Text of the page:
Why US and Britain are isolating Raila

Why US and Britain are isolating Raila

Editors choice

There is growing anxiety in the National Super Alliance over reports that the United States and European countries have abandoned Raila Odinga as he seeks to unseat Uhuru Kenyatta as president using ‘people’s power’.

Already, Raila has declared that he will use the people’s assembly to push through multiple amendments to the constitution as he is of the view that the repeat presidential election was a subversion of the supreme law.

It has emerged that western capitals are now shifting from the fight for democratic rights to business contracts in an effort to counter China influence in Africa hence the current situation Raila and his allies are finding themselves in. The Trump administration wants to put America as first in world power system and to them, the magic is not to fight for freedom goals but economic goals. They are not only targeting Raila but his co-principals in Nasa namely Kalonzo Musyoka, Musalia Mudavadi and Moses Wetang’ula. Uhuru Kenyatta’s administration seems to understand what Trump want in Africa, hence the controversial award of the expansion of Nairobi, Mombasa super highway project to cost billions before August polls, sale of warplanes to Kenya and Energy ministry move to send samples of Kajiado gas findings to America not China as it could have happened before for laboratory checks.

Word has it that in the second term of Uhuru presidency, America will be out to out do China in military, infrastructure and energy sector. The fight against billionaire Jimmy Wanjigi who is said to have been the linkman between China and the Mwai Kibaki regime then to Uhuru first tenure has a secret America hand. Wanjigi was a key financier of Nasa using money from Chinese firms.

America has issued travel bans on Wanjigi. America has Uhuru among African youthful leaders it wants to engage to fight China and other East power houses in the battle for Africa resources. Uhuru is to be America blue eyed boy in Africa in the new set up, hence Raila’s current tribulations with European Union. America has influence on EU.

The opposition leader’s declaration came a few days after he rejected overtures from the diplomatic community to rescind his decision to boycott the October 26 repeat presidential election. Nevertheless, the election went on in many parts of the country with Uhuru emerging the winner with over 7.4 million votes.

Ahead of the repeat poll, Raila had met members of the diplomatic community where they discussed election related matters. In meetings held at his Capitol Hill offices, he was accompanied by chief campaigner Musalia Mudavadi and Siaya senator James Orengo while the diplomats were led by US ambassador Robert Godec and chief observer EU monitoring Kenya Marietje Schaake.

The diplomats wanted Raila to rescind his withdrawal from the repeat election and to respect IEBC as an independent body with the sole power of conducting elections.

But Raila and his running mate Kalonzo Musyoka rejected the overtures arguing that they were withdrawing from the race because the electoral agency had not heeded their call for reforms as advised by the Supreme Court.

The diplomats later issued a statement saying they regretted Raila’s decision but were emphatic that the constitution and the Supreme Court ruling must be respected by all across the political divide.

The European Union has been supporting programmes at the IEBC. Through the UNDP, the European body, the UK and the US pumped about Sh500 million for programmes that range from training to civic education.

Ahead of the October 26 poll, the UK had called on Raila and Uhuru to ensure the presidential election was held according to the ruling of the Supreme Court, maintaining that all parties must work within the constitution and other Kenyan law and those engaging or inciting violence should be held accountable.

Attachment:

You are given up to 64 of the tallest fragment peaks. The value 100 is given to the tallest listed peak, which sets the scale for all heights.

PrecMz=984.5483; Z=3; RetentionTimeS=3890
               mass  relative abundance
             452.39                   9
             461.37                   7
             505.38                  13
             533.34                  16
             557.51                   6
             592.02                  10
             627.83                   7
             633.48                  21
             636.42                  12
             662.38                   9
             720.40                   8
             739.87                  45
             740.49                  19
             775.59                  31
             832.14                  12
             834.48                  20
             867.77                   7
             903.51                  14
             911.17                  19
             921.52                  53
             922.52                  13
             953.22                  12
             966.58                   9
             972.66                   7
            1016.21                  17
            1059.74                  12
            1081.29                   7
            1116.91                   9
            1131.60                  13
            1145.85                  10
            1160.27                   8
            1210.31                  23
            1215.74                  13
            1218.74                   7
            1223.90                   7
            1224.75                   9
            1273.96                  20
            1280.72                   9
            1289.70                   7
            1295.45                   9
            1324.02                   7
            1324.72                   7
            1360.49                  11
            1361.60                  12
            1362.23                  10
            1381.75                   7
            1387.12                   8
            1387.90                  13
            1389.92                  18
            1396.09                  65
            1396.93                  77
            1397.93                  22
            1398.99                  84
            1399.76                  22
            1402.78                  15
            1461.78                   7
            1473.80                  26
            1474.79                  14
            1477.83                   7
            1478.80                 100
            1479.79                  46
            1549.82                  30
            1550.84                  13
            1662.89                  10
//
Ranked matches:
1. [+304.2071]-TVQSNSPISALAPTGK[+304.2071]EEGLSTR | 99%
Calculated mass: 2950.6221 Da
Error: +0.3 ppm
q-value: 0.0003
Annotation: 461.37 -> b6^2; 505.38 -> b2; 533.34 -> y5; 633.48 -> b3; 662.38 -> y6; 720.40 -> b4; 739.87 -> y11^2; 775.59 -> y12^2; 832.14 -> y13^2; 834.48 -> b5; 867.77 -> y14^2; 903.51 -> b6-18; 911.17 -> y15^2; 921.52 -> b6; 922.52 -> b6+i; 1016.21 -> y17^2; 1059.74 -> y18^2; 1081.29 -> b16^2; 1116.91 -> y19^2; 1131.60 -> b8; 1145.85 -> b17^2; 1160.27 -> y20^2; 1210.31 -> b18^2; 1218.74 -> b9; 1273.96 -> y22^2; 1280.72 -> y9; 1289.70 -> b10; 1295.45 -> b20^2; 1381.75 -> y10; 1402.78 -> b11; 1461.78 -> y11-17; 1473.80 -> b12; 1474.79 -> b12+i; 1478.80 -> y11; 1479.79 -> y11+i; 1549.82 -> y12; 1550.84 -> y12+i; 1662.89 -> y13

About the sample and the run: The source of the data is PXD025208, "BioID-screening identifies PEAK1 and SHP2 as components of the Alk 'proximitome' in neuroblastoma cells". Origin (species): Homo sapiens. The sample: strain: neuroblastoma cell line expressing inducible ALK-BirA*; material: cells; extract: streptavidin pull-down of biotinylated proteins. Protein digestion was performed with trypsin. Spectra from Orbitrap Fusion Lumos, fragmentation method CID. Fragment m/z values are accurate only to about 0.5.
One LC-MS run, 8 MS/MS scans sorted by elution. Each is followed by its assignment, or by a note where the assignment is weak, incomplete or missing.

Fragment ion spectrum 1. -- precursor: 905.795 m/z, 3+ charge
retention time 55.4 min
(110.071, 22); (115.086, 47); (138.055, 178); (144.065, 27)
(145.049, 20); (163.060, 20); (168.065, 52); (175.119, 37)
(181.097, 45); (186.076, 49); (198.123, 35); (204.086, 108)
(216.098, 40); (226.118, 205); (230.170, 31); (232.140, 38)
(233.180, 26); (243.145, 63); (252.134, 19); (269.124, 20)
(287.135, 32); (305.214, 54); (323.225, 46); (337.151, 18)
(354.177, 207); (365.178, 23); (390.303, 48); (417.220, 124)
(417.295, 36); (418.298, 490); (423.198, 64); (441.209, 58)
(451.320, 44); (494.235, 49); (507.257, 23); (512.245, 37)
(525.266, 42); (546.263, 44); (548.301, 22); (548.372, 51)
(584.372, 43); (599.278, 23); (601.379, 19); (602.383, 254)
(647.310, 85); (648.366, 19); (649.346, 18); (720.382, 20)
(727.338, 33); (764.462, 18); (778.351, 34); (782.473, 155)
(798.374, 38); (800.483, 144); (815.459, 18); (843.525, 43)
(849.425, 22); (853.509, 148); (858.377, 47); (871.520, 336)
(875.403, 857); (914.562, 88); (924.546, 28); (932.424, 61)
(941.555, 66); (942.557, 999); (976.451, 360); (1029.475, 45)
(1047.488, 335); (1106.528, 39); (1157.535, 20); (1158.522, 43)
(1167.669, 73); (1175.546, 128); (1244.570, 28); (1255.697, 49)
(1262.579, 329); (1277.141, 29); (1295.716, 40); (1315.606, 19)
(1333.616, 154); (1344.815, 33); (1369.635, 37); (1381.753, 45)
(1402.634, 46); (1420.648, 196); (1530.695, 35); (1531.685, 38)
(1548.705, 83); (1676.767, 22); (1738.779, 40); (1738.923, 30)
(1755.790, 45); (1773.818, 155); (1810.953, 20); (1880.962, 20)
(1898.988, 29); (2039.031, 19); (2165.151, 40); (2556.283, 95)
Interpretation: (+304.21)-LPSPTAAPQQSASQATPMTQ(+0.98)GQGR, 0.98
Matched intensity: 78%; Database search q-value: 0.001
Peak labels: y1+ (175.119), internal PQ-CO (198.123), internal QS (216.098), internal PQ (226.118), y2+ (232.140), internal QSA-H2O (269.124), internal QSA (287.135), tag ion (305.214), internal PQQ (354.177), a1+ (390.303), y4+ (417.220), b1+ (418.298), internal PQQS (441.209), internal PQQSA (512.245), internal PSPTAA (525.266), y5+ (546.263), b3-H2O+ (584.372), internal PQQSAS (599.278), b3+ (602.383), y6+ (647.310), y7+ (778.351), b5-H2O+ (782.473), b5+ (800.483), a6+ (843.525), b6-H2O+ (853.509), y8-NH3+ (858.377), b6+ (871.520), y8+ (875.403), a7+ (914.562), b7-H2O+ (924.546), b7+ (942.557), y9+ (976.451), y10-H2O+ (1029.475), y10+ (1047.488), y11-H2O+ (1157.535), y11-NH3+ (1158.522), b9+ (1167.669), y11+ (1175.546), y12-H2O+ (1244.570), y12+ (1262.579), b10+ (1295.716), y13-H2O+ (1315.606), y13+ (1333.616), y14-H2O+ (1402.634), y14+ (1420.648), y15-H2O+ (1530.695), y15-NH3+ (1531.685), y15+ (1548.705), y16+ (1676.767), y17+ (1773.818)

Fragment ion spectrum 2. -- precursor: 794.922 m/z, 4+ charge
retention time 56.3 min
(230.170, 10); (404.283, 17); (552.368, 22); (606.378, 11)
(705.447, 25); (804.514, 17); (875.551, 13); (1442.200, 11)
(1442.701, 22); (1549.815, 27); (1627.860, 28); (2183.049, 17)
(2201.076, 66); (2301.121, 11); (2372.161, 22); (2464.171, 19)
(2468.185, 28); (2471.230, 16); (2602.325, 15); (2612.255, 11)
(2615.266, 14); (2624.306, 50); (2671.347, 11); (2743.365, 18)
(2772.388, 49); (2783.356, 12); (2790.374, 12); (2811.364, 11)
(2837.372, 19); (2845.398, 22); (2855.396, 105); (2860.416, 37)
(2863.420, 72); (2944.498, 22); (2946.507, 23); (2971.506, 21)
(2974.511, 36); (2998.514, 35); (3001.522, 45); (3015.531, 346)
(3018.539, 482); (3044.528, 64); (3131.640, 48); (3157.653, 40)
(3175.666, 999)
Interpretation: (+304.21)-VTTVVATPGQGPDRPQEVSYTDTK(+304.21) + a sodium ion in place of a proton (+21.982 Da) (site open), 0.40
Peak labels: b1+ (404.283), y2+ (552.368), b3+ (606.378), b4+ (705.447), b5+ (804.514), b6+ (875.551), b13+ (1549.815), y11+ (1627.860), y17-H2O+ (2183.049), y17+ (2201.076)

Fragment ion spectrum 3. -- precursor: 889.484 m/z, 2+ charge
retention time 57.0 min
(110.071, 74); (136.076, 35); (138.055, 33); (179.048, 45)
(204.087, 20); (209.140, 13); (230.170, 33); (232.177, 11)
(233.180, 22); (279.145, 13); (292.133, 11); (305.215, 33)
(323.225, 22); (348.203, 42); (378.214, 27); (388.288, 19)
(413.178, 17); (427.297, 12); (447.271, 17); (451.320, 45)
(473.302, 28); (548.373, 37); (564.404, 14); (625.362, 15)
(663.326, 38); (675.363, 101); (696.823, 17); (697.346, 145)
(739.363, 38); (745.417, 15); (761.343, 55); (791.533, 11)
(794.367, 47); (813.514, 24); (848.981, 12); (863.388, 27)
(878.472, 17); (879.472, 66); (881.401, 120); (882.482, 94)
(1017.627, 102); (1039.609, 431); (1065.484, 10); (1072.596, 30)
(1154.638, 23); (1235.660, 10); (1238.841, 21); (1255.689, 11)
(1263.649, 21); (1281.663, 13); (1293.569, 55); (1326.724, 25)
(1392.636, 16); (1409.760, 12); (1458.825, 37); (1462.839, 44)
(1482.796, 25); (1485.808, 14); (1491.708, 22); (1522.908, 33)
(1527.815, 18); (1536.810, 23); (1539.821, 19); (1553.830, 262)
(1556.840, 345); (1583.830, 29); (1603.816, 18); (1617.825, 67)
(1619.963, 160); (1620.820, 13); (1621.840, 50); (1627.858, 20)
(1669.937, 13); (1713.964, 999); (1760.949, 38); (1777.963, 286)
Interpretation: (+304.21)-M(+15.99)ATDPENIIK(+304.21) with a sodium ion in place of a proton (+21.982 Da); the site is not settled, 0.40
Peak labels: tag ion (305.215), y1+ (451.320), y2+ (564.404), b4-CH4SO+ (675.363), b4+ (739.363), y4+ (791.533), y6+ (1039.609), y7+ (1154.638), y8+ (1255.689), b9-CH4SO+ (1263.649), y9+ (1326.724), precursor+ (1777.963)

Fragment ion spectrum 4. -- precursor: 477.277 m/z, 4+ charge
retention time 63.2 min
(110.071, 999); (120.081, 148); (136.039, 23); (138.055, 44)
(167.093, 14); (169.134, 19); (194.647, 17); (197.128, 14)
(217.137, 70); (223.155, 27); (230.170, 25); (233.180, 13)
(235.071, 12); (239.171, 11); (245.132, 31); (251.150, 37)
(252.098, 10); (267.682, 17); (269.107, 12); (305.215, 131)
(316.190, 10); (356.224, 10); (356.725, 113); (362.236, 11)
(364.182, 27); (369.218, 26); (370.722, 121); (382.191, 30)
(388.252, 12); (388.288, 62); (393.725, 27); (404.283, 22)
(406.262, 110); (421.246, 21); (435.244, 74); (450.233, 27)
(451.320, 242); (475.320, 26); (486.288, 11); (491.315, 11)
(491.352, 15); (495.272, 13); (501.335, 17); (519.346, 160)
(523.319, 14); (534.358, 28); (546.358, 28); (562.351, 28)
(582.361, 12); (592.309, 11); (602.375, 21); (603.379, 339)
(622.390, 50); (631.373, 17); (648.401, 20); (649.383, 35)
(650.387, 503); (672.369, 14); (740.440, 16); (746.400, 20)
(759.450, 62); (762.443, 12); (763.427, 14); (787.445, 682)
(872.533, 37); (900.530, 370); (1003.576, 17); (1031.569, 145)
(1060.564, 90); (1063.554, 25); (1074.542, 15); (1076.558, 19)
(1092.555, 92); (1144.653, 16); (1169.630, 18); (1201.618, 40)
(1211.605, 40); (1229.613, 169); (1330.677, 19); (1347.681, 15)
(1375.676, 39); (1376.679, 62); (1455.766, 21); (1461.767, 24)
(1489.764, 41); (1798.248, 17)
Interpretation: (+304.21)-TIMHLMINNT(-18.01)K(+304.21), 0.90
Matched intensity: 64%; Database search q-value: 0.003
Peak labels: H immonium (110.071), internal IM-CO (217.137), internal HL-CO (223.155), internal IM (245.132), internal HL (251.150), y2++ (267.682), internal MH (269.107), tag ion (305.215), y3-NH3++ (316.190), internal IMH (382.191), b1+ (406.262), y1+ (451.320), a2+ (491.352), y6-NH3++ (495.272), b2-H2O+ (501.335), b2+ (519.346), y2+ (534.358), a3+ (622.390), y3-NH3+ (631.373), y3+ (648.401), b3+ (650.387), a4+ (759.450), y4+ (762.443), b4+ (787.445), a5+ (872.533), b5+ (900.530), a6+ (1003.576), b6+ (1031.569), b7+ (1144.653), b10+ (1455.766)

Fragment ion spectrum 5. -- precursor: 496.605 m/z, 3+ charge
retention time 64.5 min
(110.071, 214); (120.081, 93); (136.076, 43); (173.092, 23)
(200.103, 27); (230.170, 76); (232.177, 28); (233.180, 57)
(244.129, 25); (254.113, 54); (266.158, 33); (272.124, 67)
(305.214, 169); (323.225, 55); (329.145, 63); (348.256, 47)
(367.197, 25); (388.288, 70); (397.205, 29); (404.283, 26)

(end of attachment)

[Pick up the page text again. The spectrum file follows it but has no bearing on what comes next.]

In the same vein, the US ambassador maintained that his country was a neutral partner but said it viewed the election as  an extraordinarily important event for the future of Kenya.

Before their meeting with Raila, the diplomats from US, UK, EU, Germany and Australia had warned of unspecified sanctions against trouble makers, warning that the demands from Nasa  and Jubilee were difficult to solve, given the tight schedule for the repeat poll.

Again in mid-September this year, Kenya’s democracy and economy were at the centre of a discussion in Washington, United States, attended by government officials, human rights groups and envoys some of whom are supporters of Raila.

Notable presenters during the discussion included Johnnie Carson, a retired US ambassador to Kenya who also held the top Africa post at the State Department during the first Barack Obama administration.

In his presentation, Carson appeared to contradict Raila reform call when he cited a series of reforms, including adoption of the 2010 constitution, devolution of political decision-making and diminution of presidential power, decrease in electoral violence, a growing willingness to take electoral disputes to court and the emergence of a more independent and courageous judiciary as some of the bold steps Kenya has taken to further cement democracy.

Carson and the six other panelists who took part in the discussion with the theme ‘Spotlight on Kenya’ acknowledged that ongoing electoral uncertainties pose risks of political and economic destabilisation with him assuring that democracy is messy, and Kenya’s is no exception.

In the discussion, the government was represented by Korir Sing’oei, legal adviser to William Ruto.

The discussion came a few days after Raila had expressed his disappointment with international election observers for stating that the August 8 polls were credible.

But there is growing anxiety in Nasa over reports that world leaders, including US President Donald Trump, supported Uhuru during the elections at the expense of Raila.

The opposition leader was the darling of Western nations in the 2013 polls, with his Cord coalition benefiting from massive campaign funding. At the time, Uhuru and Ruto were swimming against the tide, with the ICC cloud hanging low over their heads.

But this now seems a distant memory as the world’s elite leaders appear to have rapidly embraced Uhuru and his regime. While the US is cautious not to openly back a political cause abroad, several developments indicate the super power’s soft spot for Uhuru.